Ransomware Attack Causes Fuel Shortage
The Southeast has been hit especially hard.
Last week’s cyberattack on a key fuel distribution network has led to critical shortages, emergency orders, and general panic. WaPo (“Fuel shortages crop up in Southeast, gas prices climb after pipeline hack“) reports:
Lines of panicked drivers overwhelmed gas stations in the Southeast on Tuesday, as rising prices fed fears of shortages in the aftermath of a ransomware attack that forced the nation’s largest fuel pipeline offline.
In Washington, Energy Secretary Jennifer Granholm said the Southeast can expect a “crunch” that will take several days to alleviate.
“We have gasoline,” she said during a White House briefing. “We just have to get it to the right places. And that’s why I think the next couple of days will be challenging.”
My home state of Virginia is among those feeling the crunch and the governor has issued an emergency order. I needed to fill up on the way to work yesterday morning and my usual gas station was roped off; I attributed this to routine maintenance. Fortunately, I was able to fill up without incident elsewhere.
She said Colonial Pipeline officials had told her that a decision on a “full restart” could come as soon as Wednesday evening.
The Colonial Pipeline system, which moves about 45 percent of the East Coast’s fuel, shut down Friday after hackers thought to be based in the former Soviet Union infiltrated servers and encrypted its data, demanding a fee to restore access. Homeland Security Secretary Alejandro Mayorkas, who was at the White House briefing, said American organizations have lost more than $350 million this year as a result of ransomware attacks.
“The threat is not imminent,” he said. “It is upon us.”
One might question whether it’s wise to have that much control in the hands of a single private entity but it may well be a natural monopoly. Clearly, though, they’re not doing enough to invest in security. (In fairness, they’re likely far more competent in this regard than the Federal government, whose IT is legendarily bad.)
Now consumers are seeing some of the fallout as Colonial pushes to resume service by the end of the week.
As of Tuesday, governors in North Carolina, Georgia and Virginia had declared states of emergency and taken steps to relax fuel transport rules to ease pain at the pump.
More than 7 percent of gas stations in Virginia, 8 percent in North Carolina and 5 percent in Georgia were without fuel late Tuesday afternoon, according to Patrick De Haan, an oil analyst at Gas Buddy. A number of stations in Florida, Alabama and South Carolina also reported dry pumps.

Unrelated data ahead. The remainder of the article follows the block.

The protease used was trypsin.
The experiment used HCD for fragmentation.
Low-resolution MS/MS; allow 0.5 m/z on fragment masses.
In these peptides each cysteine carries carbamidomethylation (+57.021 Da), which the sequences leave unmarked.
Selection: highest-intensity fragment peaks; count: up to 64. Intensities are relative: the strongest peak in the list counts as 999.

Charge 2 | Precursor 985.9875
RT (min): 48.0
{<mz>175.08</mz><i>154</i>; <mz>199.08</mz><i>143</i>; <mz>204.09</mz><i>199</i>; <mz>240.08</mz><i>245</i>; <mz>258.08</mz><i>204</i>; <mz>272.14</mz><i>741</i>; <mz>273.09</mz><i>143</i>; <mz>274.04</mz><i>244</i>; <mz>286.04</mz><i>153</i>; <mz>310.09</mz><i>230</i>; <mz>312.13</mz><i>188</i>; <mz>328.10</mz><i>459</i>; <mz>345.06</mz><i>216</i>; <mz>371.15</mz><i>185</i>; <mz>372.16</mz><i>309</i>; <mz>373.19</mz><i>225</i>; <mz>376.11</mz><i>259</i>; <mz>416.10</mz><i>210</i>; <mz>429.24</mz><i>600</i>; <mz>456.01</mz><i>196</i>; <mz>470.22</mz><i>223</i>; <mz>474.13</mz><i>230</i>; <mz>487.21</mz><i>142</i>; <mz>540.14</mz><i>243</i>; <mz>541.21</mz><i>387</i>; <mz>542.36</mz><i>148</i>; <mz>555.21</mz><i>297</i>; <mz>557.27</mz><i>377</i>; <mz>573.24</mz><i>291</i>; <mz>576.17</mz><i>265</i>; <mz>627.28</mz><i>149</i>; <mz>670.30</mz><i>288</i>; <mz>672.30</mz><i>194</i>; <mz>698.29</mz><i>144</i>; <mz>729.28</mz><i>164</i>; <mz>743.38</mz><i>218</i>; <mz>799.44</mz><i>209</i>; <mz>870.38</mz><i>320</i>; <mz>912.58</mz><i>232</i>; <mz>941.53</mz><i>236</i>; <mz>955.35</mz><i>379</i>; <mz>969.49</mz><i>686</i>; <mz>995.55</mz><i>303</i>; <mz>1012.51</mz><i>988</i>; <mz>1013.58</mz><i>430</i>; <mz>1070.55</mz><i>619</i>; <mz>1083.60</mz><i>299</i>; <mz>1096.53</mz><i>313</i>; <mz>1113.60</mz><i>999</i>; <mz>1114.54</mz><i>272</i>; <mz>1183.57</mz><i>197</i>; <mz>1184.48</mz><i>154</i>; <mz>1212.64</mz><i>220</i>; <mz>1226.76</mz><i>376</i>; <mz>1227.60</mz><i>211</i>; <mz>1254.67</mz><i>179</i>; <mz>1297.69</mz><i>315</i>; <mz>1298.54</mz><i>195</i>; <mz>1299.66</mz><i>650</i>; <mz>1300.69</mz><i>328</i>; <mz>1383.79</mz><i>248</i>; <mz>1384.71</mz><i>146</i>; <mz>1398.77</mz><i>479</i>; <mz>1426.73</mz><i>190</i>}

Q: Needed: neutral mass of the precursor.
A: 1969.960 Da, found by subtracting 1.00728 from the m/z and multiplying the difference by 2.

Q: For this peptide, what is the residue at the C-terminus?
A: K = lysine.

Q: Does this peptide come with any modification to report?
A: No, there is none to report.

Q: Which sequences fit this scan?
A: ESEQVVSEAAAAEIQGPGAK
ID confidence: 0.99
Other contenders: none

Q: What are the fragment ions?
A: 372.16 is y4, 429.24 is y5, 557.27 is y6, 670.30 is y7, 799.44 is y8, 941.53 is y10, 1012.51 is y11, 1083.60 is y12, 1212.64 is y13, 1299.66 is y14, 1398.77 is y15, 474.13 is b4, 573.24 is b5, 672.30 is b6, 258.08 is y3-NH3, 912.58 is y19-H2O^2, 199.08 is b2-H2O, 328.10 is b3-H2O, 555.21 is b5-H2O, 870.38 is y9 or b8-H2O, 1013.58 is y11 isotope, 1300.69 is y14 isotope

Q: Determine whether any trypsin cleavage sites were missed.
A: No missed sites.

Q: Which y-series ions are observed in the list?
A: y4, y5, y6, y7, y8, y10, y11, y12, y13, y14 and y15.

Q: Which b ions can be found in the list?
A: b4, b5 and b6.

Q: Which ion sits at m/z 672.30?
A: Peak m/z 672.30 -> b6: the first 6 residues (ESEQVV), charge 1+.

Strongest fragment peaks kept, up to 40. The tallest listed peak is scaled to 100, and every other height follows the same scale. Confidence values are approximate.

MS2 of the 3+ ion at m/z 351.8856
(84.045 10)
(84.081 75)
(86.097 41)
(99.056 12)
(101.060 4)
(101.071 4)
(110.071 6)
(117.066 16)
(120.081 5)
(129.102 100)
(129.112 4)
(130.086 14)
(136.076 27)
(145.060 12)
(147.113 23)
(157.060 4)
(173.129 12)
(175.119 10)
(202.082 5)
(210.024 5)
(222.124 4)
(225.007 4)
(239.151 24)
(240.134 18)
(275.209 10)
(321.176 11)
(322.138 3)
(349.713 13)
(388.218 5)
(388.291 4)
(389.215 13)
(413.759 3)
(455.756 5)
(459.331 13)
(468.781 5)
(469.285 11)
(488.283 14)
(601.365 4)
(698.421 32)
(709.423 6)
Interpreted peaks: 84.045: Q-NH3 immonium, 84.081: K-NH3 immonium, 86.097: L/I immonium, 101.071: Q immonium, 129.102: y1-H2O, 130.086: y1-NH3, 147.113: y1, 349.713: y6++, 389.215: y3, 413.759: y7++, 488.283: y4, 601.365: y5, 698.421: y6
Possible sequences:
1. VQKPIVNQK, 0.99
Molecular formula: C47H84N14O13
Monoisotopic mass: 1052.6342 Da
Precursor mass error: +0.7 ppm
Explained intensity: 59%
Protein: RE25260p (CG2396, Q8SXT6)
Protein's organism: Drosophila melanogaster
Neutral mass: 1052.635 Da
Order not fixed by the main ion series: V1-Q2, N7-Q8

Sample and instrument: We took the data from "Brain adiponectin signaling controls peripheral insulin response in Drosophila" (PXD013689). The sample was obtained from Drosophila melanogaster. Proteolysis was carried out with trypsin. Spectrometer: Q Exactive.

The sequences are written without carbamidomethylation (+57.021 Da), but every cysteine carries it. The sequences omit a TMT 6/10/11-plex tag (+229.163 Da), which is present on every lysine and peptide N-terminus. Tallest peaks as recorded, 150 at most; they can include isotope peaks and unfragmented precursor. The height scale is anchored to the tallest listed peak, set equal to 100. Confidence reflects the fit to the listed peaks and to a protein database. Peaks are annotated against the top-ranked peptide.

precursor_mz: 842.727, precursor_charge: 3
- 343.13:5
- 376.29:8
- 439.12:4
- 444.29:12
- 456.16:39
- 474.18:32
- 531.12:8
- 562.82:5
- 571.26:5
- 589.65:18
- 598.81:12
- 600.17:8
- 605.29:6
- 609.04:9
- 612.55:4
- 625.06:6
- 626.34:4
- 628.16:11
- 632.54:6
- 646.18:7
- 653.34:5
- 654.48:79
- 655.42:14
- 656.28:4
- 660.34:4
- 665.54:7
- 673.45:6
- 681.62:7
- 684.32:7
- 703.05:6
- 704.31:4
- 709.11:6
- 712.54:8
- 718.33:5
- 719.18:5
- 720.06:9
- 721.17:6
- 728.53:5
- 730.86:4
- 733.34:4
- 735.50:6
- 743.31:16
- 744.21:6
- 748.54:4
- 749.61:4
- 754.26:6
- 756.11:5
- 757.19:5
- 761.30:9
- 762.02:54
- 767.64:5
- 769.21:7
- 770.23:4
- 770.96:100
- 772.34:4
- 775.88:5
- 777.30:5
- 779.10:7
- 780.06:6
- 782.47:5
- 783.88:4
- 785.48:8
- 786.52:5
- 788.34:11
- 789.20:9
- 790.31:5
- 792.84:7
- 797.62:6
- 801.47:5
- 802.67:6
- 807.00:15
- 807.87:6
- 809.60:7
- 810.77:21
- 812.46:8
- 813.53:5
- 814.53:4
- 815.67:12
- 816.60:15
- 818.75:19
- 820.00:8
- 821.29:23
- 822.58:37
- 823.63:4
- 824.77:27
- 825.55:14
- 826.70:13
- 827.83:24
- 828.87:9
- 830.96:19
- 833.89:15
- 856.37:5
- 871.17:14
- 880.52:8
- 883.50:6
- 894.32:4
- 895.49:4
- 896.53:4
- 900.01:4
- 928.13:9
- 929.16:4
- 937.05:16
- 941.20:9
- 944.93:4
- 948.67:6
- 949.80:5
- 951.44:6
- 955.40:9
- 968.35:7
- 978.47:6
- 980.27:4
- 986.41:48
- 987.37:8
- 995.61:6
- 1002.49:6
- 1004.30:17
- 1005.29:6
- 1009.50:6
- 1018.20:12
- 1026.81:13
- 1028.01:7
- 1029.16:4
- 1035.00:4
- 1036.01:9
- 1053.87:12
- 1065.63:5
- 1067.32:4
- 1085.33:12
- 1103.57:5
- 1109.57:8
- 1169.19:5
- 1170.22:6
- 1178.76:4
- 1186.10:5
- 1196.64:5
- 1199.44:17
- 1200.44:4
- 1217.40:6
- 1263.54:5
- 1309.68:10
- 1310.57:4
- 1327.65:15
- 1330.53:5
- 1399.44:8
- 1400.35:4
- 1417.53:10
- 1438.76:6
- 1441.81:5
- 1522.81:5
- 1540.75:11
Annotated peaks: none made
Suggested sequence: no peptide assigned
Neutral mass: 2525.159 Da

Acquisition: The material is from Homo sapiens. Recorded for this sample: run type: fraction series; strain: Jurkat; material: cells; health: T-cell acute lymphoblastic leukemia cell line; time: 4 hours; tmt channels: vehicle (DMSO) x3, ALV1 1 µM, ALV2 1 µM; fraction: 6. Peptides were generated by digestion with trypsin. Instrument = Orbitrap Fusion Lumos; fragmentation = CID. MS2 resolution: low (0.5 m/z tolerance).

So far, so good. One wouldn’t think a shutdown on Friday would have this drastic an impact this quickly. Rather clearly, most of our service stations are operating on a just-in-time delivery construct. Which is probably quite efficient until it isn’t.
Here’s where logic fails, however:
De Haan said fuel demand in these states spiked 40 percent on Monday, and cautioned against panic-buying, which will only exacerbate the shortages. “It is vital that motorists do not overwhelm the system by filling their tanks,” De Haan said in analysis.
The owner of Masonboro Country Store in Wilmington, Musa Agil, said lines began forming just after 6 a.m. and had not abated all day, blocking the flow of traffic on two-lane Masonboro Loop Road. He spent the day “managing traffic and trying to keep the peace” as some motorists cut lines and others filled up a dozen tanks and jugs.
By 3 p.m. Agil was down to his last 200 gallons and told the packed parking lot that he would soon have to shut down. “Some people are selfish, taking more gas than they need,” he said. “But most people are just scared.”
Granholm said there is “no cause for hoarding gasoline” because the pipeline will be “substantially” back online by the weekend. But local news outlets from Florida to North Carolina reported long lines and dry pumps.
The national average for a gallon of gasoline stood at $2.98 on Tuesday, according to AAA. That’s an 8-cent jump on the week, and a penny shy of prices not seen since November 2014.
Granholm had a warning for service station operators: “We will have no tolerance for price-gouging,” she said, and she urged consumers to inform their state attorney general’s office if they suspect it is taking place.
So, sure, some people are just assholes acting without concern for others. But, for example, I filled up my tank yesterday, having no idea that there was a shortage, simply because it’s just my natural routine. Thankfully, it’s been a long time since I couldn’t afford all 15 gallons at once. And even those people filling up their tank and a bunch of gas cans may well have a legitimate reason for doing so. Maybe they own a lawn service company. Maybe they’re on or about to embark on a long trip they can’t avoid and don’t want to get stranded. Who the hell knows?
And, while I understand the argument against price gouging (it has a disparate impact on the poor) raising prices is the natural and efficient economic response to a supply shortfall. Otherwise, station owners will quickly run out of fuel. That’s bad for them and their employees. But it’s also bad for those who actually need the gas enough to pay an extra 50 cents or dollar a gallon. A temporary price hike will discourage panic buying and hoarding, reallocating the gas to those who need it most.